NSF defines RAPID funding opportunities as awards for projects that possess a severe urgency to be addressed and/or are in need of quick response research. Specifically, this NSF funding mechanism is dedicated to awarding research projects that have limited availability of, or access to data, facilities or specialized equipment as it relates to natural or anthropogenic disasters and unanticipated events. Burgin and Zeglin's collaborative project is titled RAPID: Are biogeochemical responses linked to the microbial composition of a defined nutrient and microbial input to a large river? This project seeks to develop a better understanding of "how large rivers transport and transform nutrients in the face of altered nutrient inputs and microbial loads" which is a key element missing in the understanding of lotic nutrient cycling.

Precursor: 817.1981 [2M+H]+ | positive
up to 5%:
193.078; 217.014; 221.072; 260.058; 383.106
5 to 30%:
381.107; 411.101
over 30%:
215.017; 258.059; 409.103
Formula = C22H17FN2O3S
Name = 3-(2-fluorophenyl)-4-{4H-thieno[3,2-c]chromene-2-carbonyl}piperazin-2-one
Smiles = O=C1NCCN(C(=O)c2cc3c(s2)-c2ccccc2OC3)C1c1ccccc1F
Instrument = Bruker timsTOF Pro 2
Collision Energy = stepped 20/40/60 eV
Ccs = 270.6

Since nitrification and denitrification rates are limited by environmental factors, this research will also provide insight on biological versus geochemical controls over processes that support total removal of N from aquatic ecosystems. For ecosystem science in general, this project has the potential to improve the mechanistic understanding of future changes in ecosystem function and structure. The ultimate goal is to understand if water microbial community composition help to predict water quality in large rivers.
Both Zeglin and Burgin are part of the Kansas NSF EPSCoR OIA #1656006 Track 1 Award: Microbiomes of Aquatic, Plant and Soil Systems across Kansas (MAPS) research team.